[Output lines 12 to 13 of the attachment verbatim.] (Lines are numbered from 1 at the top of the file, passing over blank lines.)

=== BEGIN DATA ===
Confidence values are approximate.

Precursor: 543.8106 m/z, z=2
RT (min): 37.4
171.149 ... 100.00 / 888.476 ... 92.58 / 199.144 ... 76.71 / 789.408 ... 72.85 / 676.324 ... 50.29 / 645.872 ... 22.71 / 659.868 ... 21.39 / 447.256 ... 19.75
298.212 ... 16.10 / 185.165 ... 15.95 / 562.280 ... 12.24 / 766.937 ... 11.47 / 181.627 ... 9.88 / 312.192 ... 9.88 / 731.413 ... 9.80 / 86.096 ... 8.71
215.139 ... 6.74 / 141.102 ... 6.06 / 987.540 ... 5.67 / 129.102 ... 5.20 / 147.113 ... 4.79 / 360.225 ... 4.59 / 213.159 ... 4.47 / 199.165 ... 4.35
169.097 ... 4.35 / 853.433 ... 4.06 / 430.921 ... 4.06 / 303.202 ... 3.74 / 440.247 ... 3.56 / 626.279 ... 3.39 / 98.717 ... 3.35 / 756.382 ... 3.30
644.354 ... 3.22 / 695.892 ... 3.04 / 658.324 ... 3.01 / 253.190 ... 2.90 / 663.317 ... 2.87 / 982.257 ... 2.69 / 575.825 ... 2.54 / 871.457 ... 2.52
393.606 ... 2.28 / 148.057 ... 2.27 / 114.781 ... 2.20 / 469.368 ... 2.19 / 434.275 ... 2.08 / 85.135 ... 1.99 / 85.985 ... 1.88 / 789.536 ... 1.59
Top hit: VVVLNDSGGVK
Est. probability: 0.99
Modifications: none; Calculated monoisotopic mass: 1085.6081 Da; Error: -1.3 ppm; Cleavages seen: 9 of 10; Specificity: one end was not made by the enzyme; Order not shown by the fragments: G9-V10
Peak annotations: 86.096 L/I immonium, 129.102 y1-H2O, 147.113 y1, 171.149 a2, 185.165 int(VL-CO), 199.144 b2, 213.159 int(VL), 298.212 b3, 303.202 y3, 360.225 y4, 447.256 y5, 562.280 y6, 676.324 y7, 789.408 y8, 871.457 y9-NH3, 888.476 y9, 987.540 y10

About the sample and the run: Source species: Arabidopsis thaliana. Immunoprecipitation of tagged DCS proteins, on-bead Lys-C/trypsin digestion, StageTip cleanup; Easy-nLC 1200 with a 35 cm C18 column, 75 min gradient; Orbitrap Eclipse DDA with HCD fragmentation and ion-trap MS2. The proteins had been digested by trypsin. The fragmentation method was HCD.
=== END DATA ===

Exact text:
Modifications: none; Calculated monoisotopic mass: 1085.6081 Da; Error: -1.3 ppm; Cleavages seen: 9 of 10; Specificity: one end was not made by the enzyme; Order not shown by the fragments: G9-V10
Peak annotations: 86.096 L/I immonium, 129.102 y1-H2O, 147.113 y1, 171.149 a2, 185.165 int(VL-CO), 199.144 b2, 213.159 int(VL), 298.212 b3, 303.202 y3, 360.225 y4, 447.256 y5, 562.280 y6, 676.324 y7, 789.408 y8, 871.457 y9-NH3, 888.476 y9, 987.540 y10